Even though the eyes are so small compared with the total surface area of the body, 10% of all accidents in sports are made up from injuries to the eye.
Everyone who takes part in sports is at risk of an eye injury, whatever their skill level. Professional sports players may feel that their increased level of skill will help them avoid accidents, and social players may feel that not playing so often and not being able to hit the ball as hard or as fast will reduce the chance of injury. Unfortunately,both are still at risk of injury.
The damage can be minimised by making correct use of protective sports eyewear.
Football and squash have been found to be the most common cause of injury, and despite the massive difference in the size of the balls in play, they can both inflict a great deal of damage on the eye.
Squash was the first sport in the UK to be designated a British Standard for protective eyewear, mandatory in all under-19 tournaments, and doubles matches. Two-thirds of all serious accidents, and almost all instances of blind eyes in sport are caused by a squash ball. This is hardly surprising when you consider that a top class player can hit the ball at nearly 200kph, giving it 4 times more energy than a .22 bullet.
Bugs and chemicals from water
Many people get red eyes after swimming due to the chlorine. However, there is also the possibility of contracting an infection that can enter the eye through corneal abrasions. One particularly unappealing parasite in water is acanthamoeba and, though the infection to the eye is treatable, it can result in serious loss of vision if not caught promptly.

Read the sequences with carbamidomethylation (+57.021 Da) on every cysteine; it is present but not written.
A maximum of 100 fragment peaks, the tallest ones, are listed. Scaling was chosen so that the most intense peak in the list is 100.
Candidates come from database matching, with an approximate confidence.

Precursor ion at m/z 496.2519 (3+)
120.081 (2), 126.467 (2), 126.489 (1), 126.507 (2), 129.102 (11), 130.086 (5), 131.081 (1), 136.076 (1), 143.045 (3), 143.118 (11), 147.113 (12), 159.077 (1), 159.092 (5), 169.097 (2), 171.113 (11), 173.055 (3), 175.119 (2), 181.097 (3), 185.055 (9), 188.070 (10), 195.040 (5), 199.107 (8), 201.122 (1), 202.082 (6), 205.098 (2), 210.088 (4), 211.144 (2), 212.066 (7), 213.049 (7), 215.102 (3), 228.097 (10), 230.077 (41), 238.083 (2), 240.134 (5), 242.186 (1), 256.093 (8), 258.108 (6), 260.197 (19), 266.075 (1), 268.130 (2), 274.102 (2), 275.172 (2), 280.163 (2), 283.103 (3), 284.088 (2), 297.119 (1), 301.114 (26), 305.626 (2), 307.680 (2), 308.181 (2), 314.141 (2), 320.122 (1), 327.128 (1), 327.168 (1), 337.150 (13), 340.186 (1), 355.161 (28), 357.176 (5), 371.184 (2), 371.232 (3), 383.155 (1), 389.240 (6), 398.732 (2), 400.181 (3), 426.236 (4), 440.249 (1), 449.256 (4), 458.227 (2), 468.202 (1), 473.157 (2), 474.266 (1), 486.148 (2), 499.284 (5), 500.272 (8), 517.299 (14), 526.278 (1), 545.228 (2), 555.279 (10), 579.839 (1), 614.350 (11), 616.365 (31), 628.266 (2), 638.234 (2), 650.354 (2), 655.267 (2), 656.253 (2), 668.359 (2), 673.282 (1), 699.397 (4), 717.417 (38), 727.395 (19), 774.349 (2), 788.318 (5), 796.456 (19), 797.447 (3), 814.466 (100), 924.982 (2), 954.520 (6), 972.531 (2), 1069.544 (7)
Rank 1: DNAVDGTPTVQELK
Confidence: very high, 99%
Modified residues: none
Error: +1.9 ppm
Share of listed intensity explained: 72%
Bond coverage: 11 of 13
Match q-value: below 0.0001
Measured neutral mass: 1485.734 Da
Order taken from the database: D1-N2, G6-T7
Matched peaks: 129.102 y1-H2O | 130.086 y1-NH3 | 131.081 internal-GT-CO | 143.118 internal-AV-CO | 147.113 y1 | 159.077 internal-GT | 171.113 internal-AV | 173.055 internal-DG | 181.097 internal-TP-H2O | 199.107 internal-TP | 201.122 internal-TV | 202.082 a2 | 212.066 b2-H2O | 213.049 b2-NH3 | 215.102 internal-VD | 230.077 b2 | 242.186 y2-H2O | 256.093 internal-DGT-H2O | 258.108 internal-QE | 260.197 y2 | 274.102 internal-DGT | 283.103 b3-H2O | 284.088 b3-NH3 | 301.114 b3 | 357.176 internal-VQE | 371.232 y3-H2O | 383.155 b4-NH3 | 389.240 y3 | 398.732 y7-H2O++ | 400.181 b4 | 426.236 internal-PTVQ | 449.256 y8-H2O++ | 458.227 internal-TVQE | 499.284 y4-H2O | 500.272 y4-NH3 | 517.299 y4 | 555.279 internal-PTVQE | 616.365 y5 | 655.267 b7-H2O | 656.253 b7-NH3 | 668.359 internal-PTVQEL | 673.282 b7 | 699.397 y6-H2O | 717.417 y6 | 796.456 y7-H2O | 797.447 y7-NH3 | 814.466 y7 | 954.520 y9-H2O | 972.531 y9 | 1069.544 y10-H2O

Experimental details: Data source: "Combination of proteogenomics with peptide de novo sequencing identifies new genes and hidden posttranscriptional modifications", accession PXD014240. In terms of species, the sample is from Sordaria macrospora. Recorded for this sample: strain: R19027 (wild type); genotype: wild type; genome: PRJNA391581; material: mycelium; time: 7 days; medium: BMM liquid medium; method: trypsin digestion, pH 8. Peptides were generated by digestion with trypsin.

Protect your eyes with good quality prescription swimming goggles. These are available in a range of appealing colours and styles, adult and child sizes, and can even be made up to your exact prescription.
Sun and glare
The sun also poses a risk to the eyes. Not only can it burn your skin; even short-term exposure of the unprotected eye to sunlight can cause a painful “sunburn” on the cornea and conjunctiva of your eyes, known as photokeratitis. Photokeratitis can be caused by sun reflection from sand, water, ice and snow.
Long-term exposure to sunlight can lead to more permanent damage such as cataracts, macular degeneration, and growths on the eye, such as pingueculae, pterygia.
Always protect you eyes from the sun with appropriate eyewear when participating in outdoor sport.